US House approves extension to 'Net tax ban
Wednesday, October 17, 2007; 12:19 AM
The U.S. House of Representatives has voted to extend an Internet tax moratorium for just four years, despite calls from the tech industry to permanently bar state and local governments from taxing Internet access.
By a vote of 405-2, the House on Tuesday voted to pass the Internet Tax Freedom Act Amendments Act, which would extend the moratorium on Internet access taxes and other taxes unique to the Internet until November 2011. The current ban, extended twice since first Congress first enacted it in 1998, is set to expire Nov. 1.
One of the lawmakers voting against the temporary extension was Representative Anna Eshoo, a Democrat who represents part of Silicon Valley in California. Eshoo had pushed for a permanent ban.
"The moratorium has served us well and the Internet is now an integral part of everyday life," Eshoo said earlier this year. "It's more critical now than at any time since the moratorium was established to protect the Internet from new taxes and fees. The country that invented the Internet no longer leads the world in Internet access and use."
Similar legislation has stalled in the U.S. Senate. The Senate would have to pass a similar bill, and U.S. President George Bush would have to sign it, before the moratorium is extended.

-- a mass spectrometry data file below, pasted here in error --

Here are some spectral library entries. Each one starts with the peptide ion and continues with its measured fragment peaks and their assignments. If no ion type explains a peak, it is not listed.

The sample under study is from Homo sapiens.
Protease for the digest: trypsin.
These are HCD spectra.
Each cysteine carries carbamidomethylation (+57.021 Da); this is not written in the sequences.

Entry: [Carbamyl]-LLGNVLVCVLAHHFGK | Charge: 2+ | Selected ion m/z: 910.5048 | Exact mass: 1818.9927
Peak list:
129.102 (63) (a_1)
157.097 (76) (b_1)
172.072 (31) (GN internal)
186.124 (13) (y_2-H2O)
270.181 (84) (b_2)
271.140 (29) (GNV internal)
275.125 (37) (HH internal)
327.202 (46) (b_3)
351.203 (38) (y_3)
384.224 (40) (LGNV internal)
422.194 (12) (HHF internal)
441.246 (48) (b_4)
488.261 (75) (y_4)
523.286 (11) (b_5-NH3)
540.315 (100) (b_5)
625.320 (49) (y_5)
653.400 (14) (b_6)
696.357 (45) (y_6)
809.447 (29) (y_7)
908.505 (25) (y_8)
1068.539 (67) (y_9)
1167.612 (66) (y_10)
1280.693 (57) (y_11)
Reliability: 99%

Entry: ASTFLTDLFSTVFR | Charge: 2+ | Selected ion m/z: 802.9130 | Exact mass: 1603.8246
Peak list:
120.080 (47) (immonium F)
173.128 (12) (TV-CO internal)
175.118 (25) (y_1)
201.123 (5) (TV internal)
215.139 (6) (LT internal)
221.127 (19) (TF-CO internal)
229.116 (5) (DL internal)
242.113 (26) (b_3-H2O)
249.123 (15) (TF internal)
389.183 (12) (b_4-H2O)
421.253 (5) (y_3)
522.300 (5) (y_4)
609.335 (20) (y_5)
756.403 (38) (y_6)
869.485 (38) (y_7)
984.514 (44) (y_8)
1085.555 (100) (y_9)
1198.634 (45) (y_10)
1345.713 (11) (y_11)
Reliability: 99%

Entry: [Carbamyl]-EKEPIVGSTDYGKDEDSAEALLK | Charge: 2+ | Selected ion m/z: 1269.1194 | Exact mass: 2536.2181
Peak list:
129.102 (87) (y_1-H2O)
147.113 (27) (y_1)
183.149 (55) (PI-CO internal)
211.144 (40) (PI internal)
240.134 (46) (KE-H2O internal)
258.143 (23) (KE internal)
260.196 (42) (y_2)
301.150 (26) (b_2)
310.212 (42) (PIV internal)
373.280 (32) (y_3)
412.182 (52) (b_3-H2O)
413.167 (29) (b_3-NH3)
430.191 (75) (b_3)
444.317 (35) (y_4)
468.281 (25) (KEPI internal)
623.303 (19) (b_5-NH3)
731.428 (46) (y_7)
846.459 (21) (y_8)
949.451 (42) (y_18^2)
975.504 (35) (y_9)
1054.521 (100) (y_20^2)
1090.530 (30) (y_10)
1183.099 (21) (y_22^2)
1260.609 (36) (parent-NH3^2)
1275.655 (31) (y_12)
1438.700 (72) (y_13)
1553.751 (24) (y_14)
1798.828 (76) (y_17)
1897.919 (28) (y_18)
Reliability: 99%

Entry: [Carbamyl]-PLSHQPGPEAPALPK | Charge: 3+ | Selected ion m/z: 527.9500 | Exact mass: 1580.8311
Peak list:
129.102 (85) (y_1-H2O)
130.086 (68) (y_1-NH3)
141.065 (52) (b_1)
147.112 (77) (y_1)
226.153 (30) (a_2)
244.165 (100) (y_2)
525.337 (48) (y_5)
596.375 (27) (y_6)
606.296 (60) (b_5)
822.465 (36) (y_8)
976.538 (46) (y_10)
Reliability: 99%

The House bill also narrows the definition of Internet access, allowing state and local governments to tax Internet-related services such as VOIP (voice over Internet Protocol). Opponents of a permanent extension, including some lawmakers, have expressed concerns that the original tax moratorium could be interpreted to ban taxes on services such as VOIP.
State and local government groups are worried that a ban on VOIP would hurt their revenue.
The House bill also allows nine states that began taxing Internet access before 1998 to continue their taxes.
The United States Telecom Association, a trade group representing voice and broadband providers, praised the House for extending the tax moratorium.
"Every day, broadband technology is changing the way Americans live, from how they do business to how they learn and communicate to how they access medical treatment," Walter McCormick Jr., president and CEO of the group, said in a statement. "An Internet access tax penalizes that way of life. In essence, we're talking about a tax on economic opportunity, on knowledge, and on finding one's voice in the democratic process."
It is "imperative" that Congress doesn't allow the moratorium to expire, McCormick added.
But critics have said the deadline isn't as urgent as some tax moratorium supporters say it is. Before Congress last extended the moratorium in 2004, it had lapsed for about a year without new states taxing access.
The Washington Post, in aneditorialTuesday, said a four-year extension is adequate for an industry asking for "special treatment" compared to other taxed goods.
"The Internet is not in danger of being stifled by a few extra dollars tacked on to subscribers' monthly bills," the Post editorial said. "The rates of broadband availability and household subscription to Internet services are no lower in the nine states that have Internet taxes than in those that don't."